China warns that the west’s quantitative easing is inflationary


This comes via Bloomberg:

Global central banks risk inflation, currency devaluation and a “big consolidation” in bond markets by pumping cash into their economies, the People’s Bank of China said in its quarterly monetary policy report.

The Federal Reserve and the Bank of England this year started quantitative easing, or printing money to buy government bonds, a policy that the Bank of Japan pioneered to revive its economy at the start of the decade. The European Central Bank’s 22-member board, which meets tomorrow, is split on whether it should buy financial assets to tackle its recession.

“A policy mistake made by some major central bank may bring inflation risks to the whole world,” China’s central bank said in the report today. “As more and more economies are adopting unconventional monetary policies, such as quantitative easing, major currencies’ devaluation risks may rise.”

Chinese Premier Wen Jiabao expressed concern in March that the dollar will weaken, eroding the value of China’s holdings of Treasuries, as the U.S. borrows unprecedented amounts to spend its way out of recession. China’s Treasury holdings climbed 52 percent in 2008 and stood at about $744 billion as of the end of February, according to U.S. government data.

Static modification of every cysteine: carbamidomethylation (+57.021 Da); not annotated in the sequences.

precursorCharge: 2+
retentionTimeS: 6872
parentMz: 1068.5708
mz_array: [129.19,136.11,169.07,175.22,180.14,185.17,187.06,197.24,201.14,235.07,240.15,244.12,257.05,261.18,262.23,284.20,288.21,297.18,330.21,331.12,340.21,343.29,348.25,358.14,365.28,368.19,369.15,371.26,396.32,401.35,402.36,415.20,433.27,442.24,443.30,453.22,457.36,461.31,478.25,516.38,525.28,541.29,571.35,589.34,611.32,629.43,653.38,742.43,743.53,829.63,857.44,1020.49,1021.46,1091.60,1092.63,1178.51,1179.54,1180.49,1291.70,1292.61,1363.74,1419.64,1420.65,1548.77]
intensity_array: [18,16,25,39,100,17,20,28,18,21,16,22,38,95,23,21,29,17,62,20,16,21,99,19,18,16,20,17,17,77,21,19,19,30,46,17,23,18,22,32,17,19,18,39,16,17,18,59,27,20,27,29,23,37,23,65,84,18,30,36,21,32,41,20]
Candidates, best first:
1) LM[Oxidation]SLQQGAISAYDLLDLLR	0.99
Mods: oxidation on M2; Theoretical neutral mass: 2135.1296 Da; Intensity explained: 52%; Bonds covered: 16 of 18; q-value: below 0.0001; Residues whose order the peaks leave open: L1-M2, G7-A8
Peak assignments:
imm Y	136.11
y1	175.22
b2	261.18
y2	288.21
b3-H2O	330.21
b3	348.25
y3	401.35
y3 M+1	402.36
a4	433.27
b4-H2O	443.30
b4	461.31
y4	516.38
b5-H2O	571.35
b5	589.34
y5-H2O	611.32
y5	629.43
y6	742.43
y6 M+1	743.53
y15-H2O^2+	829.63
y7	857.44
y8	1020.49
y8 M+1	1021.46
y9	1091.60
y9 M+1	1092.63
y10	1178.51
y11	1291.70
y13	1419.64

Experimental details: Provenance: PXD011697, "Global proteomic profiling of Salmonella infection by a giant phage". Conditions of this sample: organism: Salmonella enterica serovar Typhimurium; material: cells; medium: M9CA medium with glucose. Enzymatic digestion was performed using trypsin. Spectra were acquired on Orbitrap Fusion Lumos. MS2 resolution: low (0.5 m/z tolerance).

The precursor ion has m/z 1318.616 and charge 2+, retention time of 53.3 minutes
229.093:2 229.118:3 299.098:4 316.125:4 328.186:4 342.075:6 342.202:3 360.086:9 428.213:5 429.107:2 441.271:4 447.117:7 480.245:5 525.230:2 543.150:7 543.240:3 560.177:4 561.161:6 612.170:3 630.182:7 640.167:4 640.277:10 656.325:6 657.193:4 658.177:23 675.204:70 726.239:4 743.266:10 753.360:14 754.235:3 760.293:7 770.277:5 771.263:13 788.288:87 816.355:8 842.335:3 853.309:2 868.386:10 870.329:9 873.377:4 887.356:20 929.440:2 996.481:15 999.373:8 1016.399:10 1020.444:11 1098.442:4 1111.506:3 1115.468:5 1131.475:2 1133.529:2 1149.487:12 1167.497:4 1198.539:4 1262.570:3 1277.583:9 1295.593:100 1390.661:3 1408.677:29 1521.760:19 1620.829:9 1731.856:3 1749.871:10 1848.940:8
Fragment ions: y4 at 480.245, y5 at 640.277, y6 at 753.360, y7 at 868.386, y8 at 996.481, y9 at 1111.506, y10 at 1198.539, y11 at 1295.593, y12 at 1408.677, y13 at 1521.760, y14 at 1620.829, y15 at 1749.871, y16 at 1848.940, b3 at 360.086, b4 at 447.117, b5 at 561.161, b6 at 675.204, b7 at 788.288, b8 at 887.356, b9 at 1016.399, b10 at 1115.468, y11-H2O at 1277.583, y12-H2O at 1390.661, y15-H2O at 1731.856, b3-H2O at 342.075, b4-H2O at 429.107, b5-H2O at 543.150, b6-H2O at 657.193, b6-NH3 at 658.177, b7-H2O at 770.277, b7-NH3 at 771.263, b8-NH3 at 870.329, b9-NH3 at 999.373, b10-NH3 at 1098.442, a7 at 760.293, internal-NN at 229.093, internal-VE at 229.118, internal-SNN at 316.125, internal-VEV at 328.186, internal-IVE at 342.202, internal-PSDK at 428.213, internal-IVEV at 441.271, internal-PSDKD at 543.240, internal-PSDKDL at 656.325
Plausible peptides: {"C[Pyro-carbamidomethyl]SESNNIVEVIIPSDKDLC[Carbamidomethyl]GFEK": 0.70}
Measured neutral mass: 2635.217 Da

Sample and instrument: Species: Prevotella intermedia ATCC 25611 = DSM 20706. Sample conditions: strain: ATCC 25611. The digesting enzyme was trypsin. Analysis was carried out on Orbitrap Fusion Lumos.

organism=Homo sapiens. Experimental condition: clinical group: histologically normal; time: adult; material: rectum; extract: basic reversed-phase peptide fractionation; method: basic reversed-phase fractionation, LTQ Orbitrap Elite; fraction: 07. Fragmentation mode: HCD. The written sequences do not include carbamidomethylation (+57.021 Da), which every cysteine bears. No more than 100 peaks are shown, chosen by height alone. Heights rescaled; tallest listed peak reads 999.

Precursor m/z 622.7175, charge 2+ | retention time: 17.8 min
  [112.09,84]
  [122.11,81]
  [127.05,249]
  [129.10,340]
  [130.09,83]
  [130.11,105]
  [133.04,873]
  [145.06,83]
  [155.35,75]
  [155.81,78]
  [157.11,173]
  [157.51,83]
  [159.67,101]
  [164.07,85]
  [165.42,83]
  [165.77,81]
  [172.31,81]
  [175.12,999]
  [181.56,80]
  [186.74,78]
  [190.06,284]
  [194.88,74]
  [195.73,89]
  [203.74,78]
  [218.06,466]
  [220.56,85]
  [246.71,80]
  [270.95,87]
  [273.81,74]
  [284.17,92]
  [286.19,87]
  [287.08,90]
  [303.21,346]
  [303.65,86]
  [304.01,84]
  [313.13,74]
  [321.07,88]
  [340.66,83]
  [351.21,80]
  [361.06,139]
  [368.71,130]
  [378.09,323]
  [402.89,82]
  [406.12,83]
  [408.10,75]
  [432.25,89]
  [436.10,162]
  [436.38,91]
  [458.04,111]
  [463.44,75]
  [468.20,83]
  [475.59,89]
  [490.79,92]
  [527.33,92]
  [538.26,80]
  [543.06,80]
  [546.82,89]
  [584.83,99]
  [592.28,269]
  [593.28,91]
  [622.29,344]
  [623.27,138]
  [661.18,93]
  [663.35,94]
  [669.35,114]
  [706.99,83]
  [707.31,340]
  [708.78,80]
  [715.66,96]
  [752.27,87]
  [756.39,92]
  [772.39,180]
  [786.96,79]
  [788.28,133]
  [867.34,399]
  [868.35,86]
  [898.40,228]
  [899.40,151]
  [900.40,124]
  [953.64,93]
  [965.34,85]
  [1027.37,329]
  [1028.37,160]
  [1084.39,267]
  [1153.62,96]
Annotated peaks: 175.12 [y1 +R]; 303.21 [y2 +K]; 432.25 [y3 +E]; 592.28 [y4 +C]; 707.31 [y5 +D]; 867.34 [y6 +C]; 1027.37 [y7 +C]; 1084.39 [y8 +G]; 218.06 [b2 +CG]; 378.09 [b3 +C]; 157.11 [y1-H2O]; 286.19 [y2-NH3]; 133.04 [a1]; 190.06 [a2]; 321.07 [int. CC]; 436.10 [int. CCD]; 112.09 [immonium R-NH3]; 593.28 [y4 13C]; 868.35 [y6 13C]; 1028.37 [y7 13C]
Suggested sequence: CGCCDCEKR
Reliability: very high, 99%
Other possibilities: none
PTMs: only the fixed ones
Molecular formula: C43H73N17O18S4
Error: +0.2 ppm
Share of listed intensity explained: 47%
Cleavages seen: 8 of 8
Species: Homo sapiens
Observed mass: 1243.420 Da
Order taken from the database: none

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I don’t think you can take this statement as an idle comment from an anodyne central bank quarterly report.  All evidence suggests that China is legitimately concerned about a competitive devaluation in the U.S. and elsewhere as a result of easy money policies.  In my view China has long been preparing for this eventuality and is shifting money away from problem areas like the U.S. dollar (see my post “Breaking news: China has been secretly stocking up on gold”).  In addition, an Asia-centric dynamic does seem to be in its incipient phases. I mentioned this in a recent post “Asia is de-coupling,” suggesting that the $120 billion crisis fund set up by the Asian Development Bank was a move in that direction.

To be sure, it will take a very long time for the domestic demand within an Asian bloc to replace the export-oriented mercantilism we now see. But, you can definitely see the outlines of a push in that direction. And when one thinks back to the formalization of the Eurozone/EU, Mercosur or Nafta, I can see this developing over a number of years.  Generally, one should see this as a positive development because it will help end the unbalanced dynamic where the U.S. is the consumer of last resort to Asia’s producer of last resort.  The darker view of these developments is that the world is splitting into regional trading blocs in a new 21st century version of Smoot-Hawley.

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Time will tell which view is accurate.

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